Together with the industrial sector, the construction sector bloomed tremendously as well. Many buildings are still being constructed, and many are already planned for the coming years. This construction boom is most obvious in Berlin, which is planned for about 30 construction projects, making it the largest construction center in the world.

As for West Germany, the shock was not as bad as the people were expecting, because at the time of the unification, the economy was in good condition. Therefore, they were able to transfer massive amount of capital into the east, although they were faced with the debt that the Treuhand had produced, as noted earlier. As a result, income per capita inreased for the East Germans.

In the long run, these problems are tend to disappear, because people will find solutions to any problem that comes up. Germany has many strengths which should help it to overcome the problems that it faces today. Because Germany is highly developed and the currency is extremely strong, which provides the government enough confidence in their financial and economic policies at all times. Also, because Germany has heavily invested in capital, the productivity will still increase, which will result as higher GDP.

In conclusion, Germany has survived the first and the most difficult step towards a prosperous future. They suffered high unemployment rates and declining GDP. However, since Germany has one of the most powerful economy in Europe, they should be able to deal with the short term problems better than other countries. In fact they have already proved that they were able to recover from situation worse than the unification problem: devastation caused by two World Wars. In the long run, Germany should show once again a mightily fruitful economy, no matter what happens.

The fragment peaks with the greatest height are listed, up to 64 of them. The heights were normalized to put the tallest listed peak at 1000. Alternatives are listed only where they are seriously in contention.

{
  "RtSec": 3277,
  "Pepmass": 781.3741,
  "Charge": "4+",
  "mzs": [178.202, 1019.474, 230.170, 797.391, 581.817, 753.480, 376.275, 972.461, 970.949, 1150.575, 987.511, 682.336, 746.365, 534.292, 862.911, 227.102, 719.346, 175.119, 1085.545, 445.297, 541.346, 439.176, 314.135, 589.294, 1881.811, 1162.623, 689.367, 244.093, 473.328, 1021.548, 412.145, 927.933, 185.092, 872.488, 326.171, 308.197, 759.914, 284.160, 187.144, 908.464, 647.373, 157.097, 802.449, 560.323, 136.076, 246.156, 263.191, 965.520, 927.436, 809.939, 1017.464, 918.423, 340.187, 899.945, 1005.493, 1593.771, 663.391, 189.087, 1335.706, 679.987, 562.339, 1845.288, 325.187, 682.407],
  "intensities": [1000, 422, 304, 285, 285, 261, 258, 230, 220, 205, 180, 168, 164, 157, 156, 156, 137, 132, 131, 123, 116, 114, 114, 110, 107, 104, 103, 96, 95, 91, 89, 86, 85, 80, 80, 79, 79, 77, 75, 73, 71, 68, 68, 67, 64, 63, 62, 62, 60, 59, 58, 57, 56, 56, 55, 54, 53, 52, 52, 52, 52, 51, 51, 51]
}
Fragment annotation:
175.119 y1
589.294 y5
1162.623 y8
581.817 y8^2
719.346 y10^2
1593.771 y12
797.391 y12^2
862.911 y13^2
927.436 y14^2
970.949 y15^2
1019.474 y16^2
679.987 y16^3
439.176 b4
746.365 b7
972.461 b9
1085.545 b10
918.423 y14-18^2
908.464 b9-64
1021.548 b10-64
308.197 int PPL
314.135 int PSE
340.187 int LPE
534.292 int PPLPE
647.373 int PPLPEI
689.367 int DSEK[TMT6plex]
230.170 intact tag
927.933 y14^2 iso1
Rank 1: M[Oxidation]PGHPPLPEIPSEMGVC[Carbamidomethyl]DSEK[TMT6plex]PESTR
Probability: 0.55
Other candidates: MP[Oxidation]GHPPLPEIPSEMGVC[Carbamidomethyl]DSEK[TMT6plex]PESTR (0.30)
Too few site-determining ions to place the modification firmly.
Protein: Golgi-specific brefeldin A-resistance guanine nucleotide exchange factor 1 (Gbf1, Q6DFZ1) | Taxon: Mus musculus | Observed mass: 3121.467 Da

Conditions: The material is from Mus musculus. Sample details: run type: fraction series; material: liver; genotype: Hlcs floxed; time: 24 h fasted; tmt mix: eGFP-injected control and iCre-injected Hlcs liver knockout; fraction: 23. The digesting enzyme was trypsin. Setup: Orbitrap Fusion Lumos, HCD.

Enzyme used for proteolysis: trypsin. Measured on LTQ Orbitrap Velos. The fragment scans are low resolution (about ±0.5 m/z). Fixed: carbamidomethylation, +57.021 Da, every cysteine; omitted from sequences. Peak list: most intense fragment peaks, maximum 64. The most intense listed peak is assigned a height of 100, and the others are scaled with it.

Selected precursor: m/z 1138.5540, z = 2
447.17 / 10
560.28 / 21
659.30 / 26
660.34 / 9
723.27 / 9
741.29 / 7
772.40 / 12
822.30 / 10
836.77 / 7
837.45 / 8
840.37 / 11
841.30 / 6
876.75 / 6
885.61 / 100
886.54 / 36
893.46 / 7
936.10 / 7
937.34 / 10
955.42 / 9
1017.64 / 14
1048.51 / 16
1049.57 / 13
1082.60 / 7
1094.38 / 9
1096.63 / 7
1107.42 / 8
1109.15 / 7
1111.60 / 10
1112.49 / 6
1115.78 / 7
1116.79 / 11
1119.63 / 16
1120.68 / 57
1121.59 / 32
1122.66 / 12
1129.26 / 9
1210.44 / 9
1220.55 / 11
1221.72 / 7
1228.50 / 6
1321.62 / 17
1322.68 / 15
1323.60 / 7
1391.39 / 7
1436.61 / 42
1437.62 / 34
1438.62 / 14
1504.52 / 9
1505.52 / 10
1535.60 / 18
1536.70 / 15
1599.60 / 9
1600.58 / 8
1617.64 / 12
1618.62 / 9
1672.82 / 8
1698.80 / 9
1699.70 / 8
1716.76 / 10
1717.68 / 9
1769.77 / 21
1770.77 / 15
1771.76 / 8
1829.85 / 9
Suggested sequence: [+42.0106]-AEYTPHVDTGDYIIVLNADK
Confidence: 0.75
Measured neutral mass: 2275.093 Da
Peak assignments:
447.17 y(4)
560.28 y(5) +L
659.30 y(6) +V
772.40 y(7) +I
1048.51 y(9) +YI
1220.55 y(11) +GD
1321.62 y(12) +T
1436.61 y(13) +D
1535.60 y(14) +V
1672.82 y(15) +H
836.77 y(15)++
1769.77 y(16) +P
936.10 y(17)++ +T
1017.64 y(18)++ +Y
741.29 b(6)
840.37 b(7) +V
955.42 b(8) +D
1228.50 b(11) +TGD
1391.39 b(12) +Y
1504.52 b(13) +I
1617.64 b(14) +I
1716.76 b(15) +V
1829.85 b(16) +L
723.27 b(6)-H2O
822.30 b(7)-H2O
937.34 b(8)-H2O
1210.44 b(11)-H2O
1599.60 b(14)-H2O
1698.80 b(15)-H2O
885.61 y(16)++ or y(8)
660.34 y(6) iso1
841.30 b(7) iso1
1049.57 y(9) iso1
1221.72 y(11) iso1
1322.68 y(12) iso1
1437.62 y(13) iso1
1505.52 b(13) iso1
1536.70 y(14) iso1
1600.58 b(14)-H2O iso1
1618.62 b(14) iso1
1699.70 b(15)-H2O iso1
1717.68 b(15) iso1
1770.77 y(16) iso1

by Hidemi Tatsumiya Goma




Starting from 1989, East Germany experienced a rapid privatization period. It was moving from the socialist command economy to a liberalized free market economy. Government owned enterprises were transferred to private owners. The fall of the Berlin Wall in 1989 and the unification of the two Germanies in 1990 brought crucial changes in the East German Labor market. With the underdeveloped market system and backward technology the privatized enterprises had to compete in the world market. They faced twin tasks of developing a service sector from a tiny base and reducing drastically the concentration of production and employment in the public sector. (1)


One of the successes of the Soviet-type command economy was the non-existent unemployment. Due to privatization, the new open market economy had to lay off many workers. By the end of 1991, unemployment rate in East Germany was 15%. Overstaffed firms with outdated products and techniques have been unable to survive. (2) As new capital flew into East Germany, resource had to be reallocated. The outdated technology had to be replaced and the staff newly trained. Even the old buildings needed extensive adaptations as they were not suitable for modem production systems. (3) This created transitory unemployment. Firms which produced unwanted products or no longer competitive products shrunk dramatically. Most segments of GDR industry were undergoing substantial employment reductions, particularly in the consumption goods, chemicals, ship building and parts of textile and steel industry. (4). Massive unemployment was generated by those industrial sectors and agriculture which needed these new structural adjustments. In 1991 out of the total labor force of 8.8 million people 837,000 were unemployed and about 2 million were working reduced hours. (5) The fall of production created widespread layoffs. East Germany used to have 55% of its labor force in industry, while the West European countries had only 25%. Two out of seven million workers had to change their jobs and, therefore, face at least temporary unemployment. (6)